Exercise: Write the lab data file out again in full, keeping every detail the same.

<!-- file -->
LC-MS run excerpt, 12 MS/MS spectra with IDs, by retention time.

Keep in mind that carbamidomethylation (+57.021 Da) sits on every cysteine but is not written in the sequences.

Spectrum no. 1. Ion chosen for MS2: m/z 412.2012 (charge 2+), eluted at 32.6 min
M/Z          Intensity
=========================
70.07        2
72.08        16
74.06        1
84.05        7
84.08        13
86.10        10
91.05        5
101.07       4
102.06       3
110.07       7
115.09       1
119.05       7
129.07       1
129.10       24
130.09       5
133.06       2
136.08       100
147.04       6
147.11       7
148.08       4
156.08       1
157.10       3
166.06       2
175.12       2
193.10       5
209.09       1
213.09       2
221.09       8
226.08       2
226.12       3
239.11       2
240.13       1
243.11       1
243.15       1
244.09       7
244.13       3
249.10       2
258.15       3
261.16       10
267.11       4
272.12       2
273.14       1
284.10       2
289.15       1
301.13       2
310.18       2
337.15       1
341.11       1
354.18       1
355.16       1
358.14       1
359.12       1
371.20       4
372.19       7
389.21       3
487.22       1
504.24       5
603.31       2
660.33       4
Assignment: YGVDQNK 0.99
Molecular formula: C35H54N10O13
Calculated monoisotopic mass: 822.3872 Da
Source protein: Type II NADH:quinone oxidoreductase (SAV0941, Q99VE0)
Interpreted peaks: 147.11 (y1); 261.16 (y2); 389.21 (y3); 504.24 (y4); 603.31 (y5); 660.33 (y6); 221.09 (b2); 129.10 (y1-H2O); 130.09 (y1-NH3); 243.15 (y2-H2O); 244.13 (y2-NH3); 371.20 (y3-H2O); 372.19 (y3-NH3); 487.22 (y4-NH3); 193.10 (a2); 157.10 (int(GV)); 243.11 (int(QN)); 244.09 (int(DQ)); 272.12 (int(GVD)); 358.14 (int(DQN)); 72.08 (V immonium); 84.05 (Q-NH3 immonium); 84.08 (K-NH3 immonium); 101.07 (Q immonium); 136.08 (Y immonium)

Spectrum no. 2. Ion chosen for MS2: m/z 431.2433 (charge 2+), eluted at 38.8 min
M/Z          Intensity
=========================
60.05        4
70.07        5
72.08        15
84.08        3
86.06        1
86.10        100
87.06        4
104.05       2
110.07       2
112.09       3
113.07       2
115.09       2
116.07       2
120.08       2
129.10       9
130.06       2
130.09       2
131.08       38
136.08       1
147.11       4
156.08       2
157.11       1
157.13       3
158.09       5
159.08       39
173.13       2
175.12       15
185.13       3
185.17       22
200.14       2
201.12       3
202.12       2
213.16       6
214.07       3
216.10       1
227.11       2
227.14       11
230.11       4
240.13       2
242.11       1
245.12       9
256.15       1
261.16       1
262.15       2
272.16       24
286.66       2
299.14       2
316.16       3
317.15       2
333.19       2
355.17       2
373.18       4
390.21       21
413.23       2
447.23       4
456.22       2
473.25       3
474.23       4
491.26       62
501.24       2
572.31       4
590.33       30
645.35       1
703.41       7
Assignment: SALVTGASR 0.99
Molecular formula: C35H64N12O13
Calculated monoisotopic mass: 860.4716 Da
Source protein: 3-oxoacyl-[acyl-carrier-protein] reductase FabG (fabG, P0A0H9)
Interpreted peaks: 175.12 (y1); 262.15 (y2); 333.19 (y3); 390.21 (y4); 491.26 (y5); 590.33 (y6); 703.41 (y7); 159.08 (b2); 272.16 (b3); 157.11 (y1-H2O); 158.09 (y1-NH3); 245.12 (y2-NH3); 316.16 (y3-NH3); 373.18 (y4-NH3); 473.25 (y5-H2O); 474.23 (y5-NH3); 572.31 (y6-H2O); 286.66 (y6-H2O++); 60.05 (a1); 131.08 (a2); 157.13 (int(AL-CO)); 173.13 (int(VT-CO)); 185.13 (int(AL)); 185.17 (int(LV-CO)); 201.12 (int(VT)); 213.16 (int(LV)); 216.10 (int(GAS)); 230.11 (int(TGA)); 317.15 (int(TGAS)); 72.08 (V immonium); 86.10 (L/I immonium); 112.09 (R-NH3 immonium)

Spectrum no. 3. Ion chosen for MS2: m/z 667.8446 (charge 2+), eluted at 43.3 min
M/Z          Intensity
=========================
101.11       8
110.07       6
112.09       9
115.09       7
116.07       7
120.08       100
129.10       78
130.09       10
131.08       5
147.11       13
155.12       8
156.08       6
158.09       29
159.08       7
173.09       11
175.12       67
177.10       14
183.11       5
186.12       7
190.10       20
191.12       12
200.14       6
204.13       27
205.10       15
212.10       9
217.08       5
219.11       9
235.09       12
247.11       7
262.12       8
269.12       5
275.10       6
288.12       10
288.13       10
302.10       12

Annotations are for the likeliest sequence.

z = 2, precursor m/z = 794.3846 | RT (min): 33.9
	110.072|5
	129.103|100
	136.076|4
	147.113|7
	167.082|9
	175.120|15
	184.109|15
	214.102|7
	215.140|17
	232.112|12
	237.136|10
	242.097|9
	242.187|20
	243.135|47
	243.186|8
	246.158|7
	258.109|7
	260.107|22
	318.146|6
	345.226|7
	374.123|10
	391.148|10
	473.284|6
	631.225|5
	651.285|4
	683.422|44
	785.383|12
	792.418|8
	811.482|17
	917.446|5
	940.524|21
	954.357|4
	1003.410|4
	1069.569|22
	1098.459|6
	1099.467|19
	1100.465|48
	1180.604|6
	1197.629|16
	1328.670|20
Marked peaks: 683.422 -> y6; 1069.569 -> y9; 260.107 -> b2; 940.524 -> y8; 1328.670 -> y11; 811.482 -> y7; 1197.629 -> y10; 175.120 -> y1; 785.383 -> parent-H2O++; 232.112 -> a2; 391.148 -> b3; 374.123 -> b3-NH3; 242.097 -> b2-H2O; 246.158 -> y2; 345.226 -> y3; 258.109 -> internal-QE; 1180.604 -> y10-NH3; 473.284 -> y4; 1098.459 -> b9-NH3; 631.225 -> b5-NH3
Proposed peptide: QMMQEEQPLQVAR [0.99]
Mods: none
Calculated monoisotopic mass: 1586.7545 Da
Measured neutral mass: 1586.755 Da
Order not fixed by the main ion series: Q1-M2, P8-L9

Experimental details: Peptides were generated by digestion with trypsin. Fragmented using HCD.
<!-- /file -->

LC-MS run excerpt, 12 MS/MS spectra with IDs, by retention time.

Keep in mind that carbamidomethylation (+57.021 Da) sits on every cysteine but is not written in the sequences.

Spectrum no. 1. Ion chosen for MS2: m/z 412.2012 (charge 2+), eluted at 32.6 min
M/Z          Intensity
=========================
70.07        2
72.08        16
74.06        1
84.05        7
84.08        13
86.10        10
91.05        5
101.07       4
102.06       3
110.07       7
115.09       1
119.05       7
129.07       1
129.10       24
130.09       5
133.06       2
136.08       100
147.04       6
147.11       7
148.08       4
156.08       1
157.10       3
166.06       2
175.12       2
193.10       5
209.09       1
213.09       2
221.09       8
226.08       2
226.12       3
239.11       2
240.13       1
243.11       1
243.15       1
244.09       7
244.13       3
249.10       2
258.15       3
261.16       10
267.11       4
272.12       2
273.14       1
284.10       2
289.15       1
301.13       2
310.18       2
337.15       1
341.11       1
354.18       1
355.16       1
358.14       1
359.12       1
371.20       4
372.19       7
389.21       3
487.22       1
504.24       5
603.31       2
660.33       4
Assignment: YGVDQNK 0.99
Molecular formula: C35H54N10O13
Calculated monoisotopic mass: 822.3872 Da
Source protein: Type II NADH:quinone oxidoreductase (SAV0941, Q99VE0)
Interpreted peaks: 147.11 (y1); 261.16 (y2); 389.21 (y3); 504.24 (y4); 603.31 (y5); 660.33 (y6); 221.09 (b2); 129.10 (y1-H2O); 130.09 (y1-NH3); 243.15 (y2-H2O); 244.13 (y2-NH3); 371.20 (y3-H2O); 372.19 (y3-NH3); 487.22 (y4-NH3); 193.10 (a2); 157.10 (int(GV)); 243.11 (int(QN)); 244.09 (int(DQ)); 272.12 (int(GVD)); 358.14 (int(DQN)); 72.08 (V immonium); 84.05 (Q-NH3 immonium); 84.08 (K-NH3 immonium); 101.07 (Q immonium); 136.08 (Y immonium)

Spectrum no. 2. Ion chosen for MS2: m/z 431.2433 (charge 2+), eluted at 38.8 min
M/Z          Intensity
=========================
60.05        4
70.07        5
72.08        15
84.08        3
86.06        1
86.10        100
87.06        4
104.05       2
110.07       2
112.09       3
113.07       2
115.09       2
116.07       2
120.08       2
129.10       9
130.06       2
130.09       2
131.08       38
136.08       1
147.11       4
156.08       2
157.11       1
157.13       3
158.09       5
159.08       39
173.13       2
175.12       15
185.13       3
185.17       22
200.14       2
201.12       3
202.12       2
213.16       6
214.07       3
216.10       1
227.11       2
227.14       11
230.11       4
240.13       2
242.11       1
245.12       9
256.15       1
261.16       1
262.15       2
272.16       24
286.66       2
299.14       2
316.16       3
317.15       2
333.19       2
355.17       2
373.18       4
390.21       21
413.23       2
447.23       4
456.22       2
473.25       3
474.23       4
491.26       62
501.24       2
572.31       4
590.33       30
645.35       1
703.41       7
Assignment: SALVTGASR 0.99
Molecular formula: C35H64N12O13
Calculated monoisotopic mass: 860.4716 Da
Source protein: 3-oxoacyl-[acyl-carrier-protein] reductase FabG (fabG, P0A0H9)
Interpreted peaks: 175.12 (y1); 262.15 (y2); 333.19 (y3); 390.21 (y4); 491.26 (y5); 590.33 (y6); 703.41 (y7); 159.08 (b2); 272.16 (b3); 157.11 (y1-H2O); 158.09 (y1-NH3); 245.12 (y2-NH3); 316.16 (y3-NH3); 373.18 (y4-NH3); 473.25 (y5-H2O); 474.23 (y5-NH3); 572.31 (y6-H2O); 286.66 (y6-H2O++); 60.05 (a1); 131.08 (a2); 157.13 (int(AL-CO)); 173.13 (int(VT-CO)); 185.13 (int(AL)); 185.17 (int(LV-CO)); 201.12 (int(VT)); 213.16 (int(LV)); 216.10 (int(GAS)); 230.11 (int(TGA)); 317.15 (int(TGAS)); 72.08 (V immonium); 86.10 (L/I immonium); 112.09 (R-NH3 immonium)

Spectrum no. 3. Ion chosen for MS2: m/z 667.8446 (charge 2+), eluted at 43.3 min
M/Z          Intensity
=========================
101.11       8
110.07       6
112.09       9
115.09       7
116.07       7
120.08       100
129.10       78
130.09       10
131.08       5
147.11       13
155.12       8
156.08       6
158.09       29
159.08       7
173.09       11
175.12       67
177.10       14
183.11       5
186.12       7
190.10       20
191.12       12
200.14       6
204.13       27
205.10       15
212.10       9
217.08       5
219.11       9
235.09       12
247.11       7
262.12       8
269.12       5
275.10       6
288.12       10
288.13       10
302.10       12

Annotations are for the likeliest sequence.

z = 2, precursor m/z = 794.3846 | RT (min): 33.9
	110.072|5
	129.103|100
	136.076|4
	147.113|7
	167.082|9
	175.120|15
	184.109|15
	214.102|7
	215.140|17
	232.112|12
	237.136|10
	242.097|9
	242.187|20
	243.135|47
	243.186|8
	246.158|7
	258.109|7
	260.107|22
	318.146|6
	345.226|7
	374.123|10
	391.148|10
	473.284|6
	631.225|5
	651.285|4
	683.422|44
	785.383|12
	792.418|8
	811.482|17
	917.446|5
	940.524|21
	954.357|4
	1003.410|4
	1069.569|22
	1098.459|6
	1099.467|19
	1100.465|48
	1180.604|6
	1197.629|16
	1328.670|20
Marked peaks: 683.422 -> y6; 1069.569 -> y9; 260.107 -> b2; 940.524 -> y8; 1328.670 -> y11; 811.482 -> y7; 1197.629 -> y10; 175.120 -> y1; 785.383 -> parent-H2O++; 232.112 -> a2; 391.148 -> b3; 374.123 -> b3-NH3; 242.097 -> b2-H2O; 246.158 -> y2; 345.226 -> y3; 258.109 -> internal-QE; 1180.604 -> y10-NH3; 473.284 -> y4; 1098.459 -> b9-NH3; 631.225 -> b5-NH3
Proposed peptide: QMMQEEQPLQVAR [0.99]
Mods: none
Calculated monoisotopic mass: 1586.7545 Da
Measured neutral mass: 1586.755 Da
Order not fixed by the main ion series: Q1-M2, P8-L9

Experimental details: Peptides were generated by digestion with trypsin. Fragmented using HCD.